Wildlife & Biodiversity

Wet end of 2021 leads to fewer migratory birds in Odisha’s Chilika this year

Migratory birds are wintering in cultivated farmland near Chilika because of more water in it this year, say experts  

By Hrusikesh Mohanty
Published: Thursday 06 January 2022
Photo: Hrusikesh Mohanty
Photo: Hrusikesh Mohanty Photo: Hrusikesh Mohanty

Fewer migratory birds came to Odisha’s Chilika lake, the biggest waterfowl habitat in India this winter compared to the previous year, according to the annual bird census carried out in the lake January 4, 2022.

The census found that the lake hosted as many as 1,074,173 birds of 183 species this winter. These included 1,036,220 migratory birds of 107 species and 37,953 resident birds of 76 wetland-dependent species.

Chilika had hosted a record 1,242,826 birds of 190 species last winter. These had included 1,204,351 migratory birds of 111 species and 38,475 wetland-dependent birds of 79 species.

The 15.53 sq km Nalabana bird sanctuary area in the lake hosted the highest congregation of 358,000 birds of 97 different species this time. It had recorded 406,000 birds of 114 species last winter.

The annual bird census in the Ramsar site was carried out jointly by the Chilika Wildlife Division, Chilika Development Authority (CDA) and Bombay Natural History Society (BNHS).

Over 100 enumerators, including experts, forest officials, and wildlife activists were engaged to carry out the bird count over the entire lake.

Experts said an increase in the water level of the lake due to untimely rains during November and December was one of the reasons for fewer birds taking shelter this winter.

Several migratory birds preferred to fly to the nearby cultivated lands this time as the water level in the lake continued to increase due to the prolonged rains, Sarat Kumar Mishra, assistant conservator of forest, Chilika wildlife division, said.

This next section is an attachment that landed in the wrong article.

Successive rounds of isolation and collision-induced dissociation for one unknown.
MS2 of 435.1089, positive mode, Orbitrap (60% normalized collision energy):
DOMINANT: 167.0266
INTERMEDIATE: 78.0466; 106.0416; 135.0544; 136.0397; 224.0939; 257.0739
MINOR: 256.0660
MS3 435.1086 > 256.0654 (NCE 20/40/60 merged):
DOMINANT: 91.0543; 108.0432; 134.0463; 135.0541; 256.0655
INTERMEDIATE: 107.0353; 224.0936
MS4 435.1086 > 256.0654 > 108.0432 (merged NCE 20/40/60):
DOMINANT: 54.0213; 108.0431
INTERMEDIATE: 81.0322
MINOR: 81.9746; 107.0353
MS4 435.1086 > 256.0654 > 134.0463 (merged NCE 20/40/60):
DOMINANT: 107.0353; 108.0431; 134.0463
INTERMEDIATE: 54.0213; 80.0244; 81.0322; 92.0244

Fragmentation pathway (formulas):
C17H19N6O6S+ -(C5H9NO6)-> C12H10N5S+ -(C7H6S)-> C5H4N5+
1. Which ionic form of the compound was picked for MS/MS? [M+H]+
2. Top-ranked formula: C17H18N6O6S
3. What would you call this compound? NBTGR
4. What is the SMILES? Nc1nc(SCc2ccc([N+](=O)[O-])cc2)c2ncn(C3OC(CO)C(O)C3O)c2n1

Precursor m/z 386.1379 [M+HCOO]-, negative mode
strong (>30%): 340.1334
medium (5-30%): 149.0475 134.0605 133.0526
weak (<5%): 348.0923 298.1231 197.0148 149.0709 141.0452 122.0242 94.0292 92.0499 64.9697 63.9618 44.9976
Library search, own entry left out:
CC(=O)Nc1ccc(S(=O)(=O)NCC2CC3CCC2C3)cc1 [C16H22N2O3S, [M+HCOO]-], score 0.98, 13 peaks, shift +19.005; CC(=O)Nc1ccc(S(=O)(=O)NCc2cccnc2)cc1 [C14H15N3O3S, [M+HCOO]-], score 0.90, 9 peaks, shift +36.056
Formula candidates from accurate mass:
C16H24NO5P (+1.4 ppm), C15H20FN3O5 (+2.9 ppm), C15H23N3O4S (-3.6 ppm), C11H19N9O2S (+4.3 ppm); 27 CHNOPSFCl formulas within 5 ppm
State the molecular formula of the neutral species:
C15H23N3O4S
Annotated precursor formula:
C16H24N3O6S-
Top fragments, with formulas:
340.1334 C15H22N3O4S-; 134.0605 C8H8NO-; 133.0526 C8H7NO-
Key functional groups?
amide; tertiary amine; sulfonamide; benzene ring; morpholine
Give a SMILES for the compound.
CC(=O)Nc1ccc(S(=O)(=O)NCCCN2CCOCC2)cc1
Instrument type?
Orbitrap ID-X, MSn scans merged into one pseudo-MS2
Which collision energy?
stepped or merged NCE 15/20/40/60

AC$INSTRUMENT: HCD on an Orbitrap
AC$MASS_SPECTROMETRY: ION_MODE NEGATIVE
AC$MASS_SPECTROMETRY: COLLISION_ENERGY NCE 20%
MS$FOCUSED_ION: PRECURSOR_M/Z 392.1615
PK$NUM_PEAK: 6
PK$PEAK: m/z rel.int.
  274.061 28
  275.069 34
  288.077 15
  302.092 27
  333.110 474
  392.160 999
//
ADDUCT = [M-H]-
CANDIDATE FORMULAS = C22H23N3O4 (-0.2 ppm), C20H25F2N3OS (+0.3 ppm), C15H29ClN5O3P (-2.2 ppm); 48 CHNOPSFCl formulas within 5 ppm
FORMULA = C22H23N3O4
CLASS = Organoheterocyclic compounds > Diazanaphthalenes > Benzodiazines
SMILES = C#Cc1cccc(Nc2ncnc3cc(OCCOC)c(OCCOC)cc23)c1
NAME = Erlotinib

Bivash Pandav, director, BNHS, however said there was no actual ‘drop’ in numbers as the bird population of the lake was always fluctuating.

“There was no significant decrease of the bird population in the lake this time. The migratory birds that usually come to the Chilika, might have gone to the nearby wetlands due to the increase of the water level in the lake,” Pandav said.

The census showed that some 172,255 Northern Pintails, a type of duck, were sighted, the most for any bird species this year.

They were followed by Gadwalls (153,985) and Eurasian Wingeons (150,840). The numbers of Northern Shovelers, Tufted ducks and Red Crested Pochards declined this time, official sources said.

Some 2,000 Greater Flamingoes were sighted this time, compared to only 71 in the previous year, Mishra said. The increase of the population of the flamingoes was due to the restoration of mudflats in the bird sanctuary area, Mishra said.  

Migratory birds — mostly from northern Eurasia, the Caspian region, Siberia, Kazakhstan, Lake Baikal and the remote areas of Russia and neighbouring countries — visit the Chilika every winter to escape the biting cold in their native areas and start their homeward journey before onset of summer.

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